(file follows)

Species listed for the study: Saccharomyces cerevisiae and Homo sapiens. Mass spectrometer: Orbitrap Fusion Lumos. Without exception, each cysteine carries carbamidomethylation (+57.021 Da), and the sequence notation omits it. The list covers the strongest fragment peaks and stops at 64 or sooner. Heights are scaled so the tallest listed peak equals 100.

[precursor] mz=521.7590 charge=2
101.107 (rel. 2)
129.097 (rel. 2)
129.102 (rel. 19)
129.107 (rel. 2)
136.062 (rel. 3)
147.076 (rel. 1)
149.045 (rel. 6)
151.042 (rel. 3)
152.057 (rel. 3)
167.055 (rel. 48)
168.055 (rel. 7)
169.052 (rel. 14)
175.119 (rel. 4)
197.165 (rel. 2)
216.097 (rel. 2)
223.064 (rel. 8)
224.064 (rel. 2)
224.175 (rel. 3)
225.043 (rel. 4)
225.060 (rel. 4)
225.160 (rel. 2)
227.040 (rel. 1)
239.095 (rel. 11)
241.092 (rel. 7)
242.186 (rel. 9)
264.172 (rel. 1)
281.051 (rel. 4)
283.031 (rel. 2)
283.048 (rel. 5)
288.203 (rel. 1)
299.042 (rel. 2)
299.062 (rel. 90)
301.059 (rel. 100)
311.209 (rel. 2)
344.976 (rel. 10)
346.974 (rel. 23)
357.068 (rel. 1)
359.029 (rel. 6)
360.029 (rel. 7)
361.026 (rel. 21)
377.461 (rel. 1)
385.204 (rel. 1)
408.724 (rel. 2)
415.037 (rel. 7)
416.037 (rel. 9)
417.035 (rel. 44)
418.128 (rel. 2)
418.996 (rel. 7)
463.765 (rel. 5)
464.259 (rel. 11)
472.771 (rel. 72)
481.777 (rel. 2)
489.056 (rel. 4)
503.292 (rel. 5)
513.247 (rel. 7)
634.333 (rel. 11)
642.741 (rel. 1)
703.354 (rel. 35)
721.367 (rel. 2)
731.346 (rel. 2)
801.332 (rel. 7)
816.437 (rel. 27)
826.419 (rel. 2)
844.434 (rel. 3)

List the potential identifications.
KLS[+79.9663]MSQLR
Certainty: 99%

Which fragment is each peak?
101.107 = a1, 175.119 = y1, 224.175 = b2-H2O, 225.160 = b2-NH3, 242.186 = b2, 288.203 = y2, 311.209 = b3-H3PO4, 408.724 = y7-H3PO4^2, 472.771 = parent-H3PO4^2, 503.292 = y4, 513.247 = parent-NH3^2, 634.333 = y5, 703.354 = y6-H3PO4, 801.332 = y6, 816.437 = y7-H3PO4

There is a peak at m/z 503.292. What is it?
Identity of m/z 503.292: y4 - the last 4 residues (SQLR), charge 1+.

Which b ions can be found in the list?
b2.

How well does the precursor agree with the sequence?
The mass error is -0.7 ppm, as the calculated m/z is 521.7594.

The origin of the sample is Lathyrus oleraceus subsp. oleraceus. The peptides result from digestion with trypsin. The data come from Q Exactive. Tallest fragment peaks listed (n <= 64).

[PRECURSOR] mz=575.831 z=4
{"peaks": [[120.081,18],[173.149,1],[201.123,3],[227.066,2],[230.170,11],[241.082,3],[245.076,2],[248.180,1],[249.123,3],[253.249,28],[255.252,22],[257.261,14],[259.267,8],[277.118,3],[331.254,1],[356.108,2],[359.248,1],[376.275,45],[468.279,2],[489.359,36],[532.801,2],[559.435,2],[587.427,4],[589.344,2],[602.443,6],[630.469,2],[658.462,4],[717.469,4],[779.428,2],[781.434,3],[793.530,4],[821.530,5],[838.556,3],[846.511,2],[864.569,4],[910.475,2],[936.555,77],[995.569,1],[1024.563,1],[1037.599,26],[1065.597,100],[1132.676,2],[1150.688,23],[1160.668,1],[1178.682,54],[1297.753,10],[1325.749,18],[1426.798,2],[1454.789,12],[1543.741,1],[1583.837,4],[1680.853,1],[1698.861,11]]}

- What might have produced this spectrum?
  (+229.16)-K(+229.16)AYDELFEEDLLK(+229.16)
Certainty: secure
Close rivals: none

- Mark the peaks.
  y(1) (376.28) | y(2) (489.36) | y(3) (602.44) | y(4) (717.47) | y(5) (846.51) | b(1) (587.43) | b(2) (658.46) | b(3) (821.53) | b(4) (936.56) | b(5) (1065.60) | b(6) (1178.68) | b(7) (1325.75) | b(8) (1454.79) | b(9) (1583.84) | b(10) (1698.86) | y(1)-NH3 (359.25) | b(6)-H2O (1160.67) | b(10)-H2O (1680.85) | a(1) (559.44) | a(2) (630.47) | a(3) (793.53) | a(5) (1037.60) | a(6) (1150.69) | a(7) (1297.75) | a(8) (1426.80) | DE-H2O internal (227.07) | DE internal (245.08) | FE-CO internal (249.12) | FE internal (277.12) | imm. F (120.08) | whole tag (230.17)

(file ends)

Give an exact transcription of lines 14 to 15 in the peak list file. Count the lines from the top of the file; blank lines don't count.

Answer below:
169.052 (rel. 14)
175.119 (rel. 4)